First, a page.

No single assessment method fully accounts for the complexity of global competency. One of the most ambitious assessment endeavours was conducted by Programme for International Student Assessment (PISA) in 2018, which measured the global competency level of 15-year-old students from 66 countries and economies (OECD, 2020). The PISA global competency assessment consists of two parts: (a) a cognitive test featuring scenario-based tasks and case studies to examine students’ global understanding, and (b) a set of self-report survey items investigating students’ intercultural awareness, skills and attitudes. Although the PISA approach reflects the need for summative, large-scale assessment, it cannot replace formative assessment of global competency at the classroom level. Figure 3 shows an example test item from PISA.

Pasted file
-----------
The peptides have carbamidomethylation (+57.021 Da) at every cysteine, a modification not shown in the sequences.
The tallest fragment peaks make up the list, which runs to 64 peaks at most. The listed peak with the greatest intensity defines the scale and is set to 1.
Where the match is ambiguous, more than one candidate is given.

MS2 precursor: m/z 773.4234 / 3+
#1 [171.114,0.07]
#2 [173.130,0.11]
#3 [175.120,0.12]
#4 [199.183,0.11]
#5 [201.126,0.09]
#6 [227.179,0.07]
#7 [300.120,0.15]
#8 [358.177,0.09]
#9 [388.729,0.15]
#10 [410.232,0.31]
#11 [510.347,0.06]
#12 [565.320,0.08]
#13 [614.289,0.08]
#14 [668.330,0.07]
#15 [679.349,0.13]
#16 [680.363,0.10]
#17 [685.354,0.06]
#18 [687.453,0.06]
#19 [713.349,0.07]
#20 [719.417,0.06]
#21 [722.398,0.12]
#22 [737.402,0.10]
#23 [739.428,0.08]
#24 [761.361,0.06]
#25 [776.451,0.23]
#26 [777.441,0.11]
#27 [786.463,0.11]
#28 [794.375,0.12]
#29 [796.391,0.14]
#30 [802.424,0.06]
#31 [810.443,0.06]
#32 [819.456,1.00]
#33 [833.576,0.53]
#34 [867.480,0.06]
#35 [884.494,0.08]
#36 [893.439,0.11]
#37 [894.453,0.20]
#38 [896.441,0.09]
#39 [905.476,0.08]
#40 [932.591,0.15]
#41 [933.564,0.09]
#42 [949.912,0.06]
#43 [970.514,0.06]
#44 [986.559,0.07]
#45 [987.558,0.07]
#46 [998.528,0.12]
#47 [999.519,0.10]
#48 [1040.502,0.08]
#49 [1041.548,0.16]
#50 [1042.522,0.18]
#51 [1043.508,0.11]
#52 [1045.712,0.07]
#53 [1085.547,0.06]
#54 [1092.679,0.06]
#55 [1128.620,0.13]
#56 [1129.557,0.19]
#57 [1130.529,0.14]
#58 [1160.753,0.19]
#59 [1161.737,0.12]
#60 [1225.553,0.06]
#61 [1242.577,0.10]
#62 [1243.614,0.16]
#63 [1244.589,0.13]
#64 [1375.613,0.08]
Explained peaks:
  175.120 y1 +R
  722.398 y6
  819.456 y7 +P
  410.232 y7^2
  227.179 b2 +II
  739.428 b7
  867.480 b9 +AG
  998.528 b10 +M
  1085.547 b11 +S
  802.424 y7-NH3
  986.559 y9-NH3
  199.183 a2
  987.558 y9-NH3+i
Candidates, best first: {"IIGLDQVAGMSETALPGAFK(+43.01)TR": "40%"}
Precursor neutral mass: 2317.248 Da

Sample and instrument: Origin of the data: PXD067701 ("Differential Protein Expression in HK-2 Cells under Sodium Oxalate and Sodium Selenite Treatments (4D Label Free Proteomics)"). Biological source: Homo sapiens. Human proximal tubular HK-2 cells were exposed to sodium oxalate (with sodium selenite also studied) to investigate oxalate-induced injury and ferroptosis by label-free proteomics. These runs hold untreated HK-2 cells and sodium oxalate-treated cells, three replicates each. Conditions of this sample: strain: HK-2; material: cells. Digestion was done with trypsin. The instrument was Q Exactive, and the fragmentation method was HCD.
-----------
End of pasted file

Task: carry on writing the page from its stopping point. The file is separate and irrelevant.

In a similar vein to PISA’s self-report survey, a number of other instruments are available to measure students’ self-perceived level of global competency, such as Global Competence Scale for Graduate Students (Liu, Yin, & Wu, 2020) and Global Citizenship Scale (Morais & Ogden, 2011). Others were developed in earlier times, such as Intercultural Sensitivity Inventory (Bhawuk & Brislin, 1992), the Intercultural Development Inventory (Hammer, Bennett, & Wiseman, 2003), and the Cross-Cultural Adaptivity Inventory (Williams, 2005). Although utilising self-report instruments appears to be cost-effective and facilitates generalisation, many scholars have expressed validity concerns (Hammer et al., 2003; Sinicrope et al., 2007). For example, in Altshuler and colleagues’ research (2003), they found a significant discrepancy between participants’ self-perceived intercultural awareness and their actual abilities.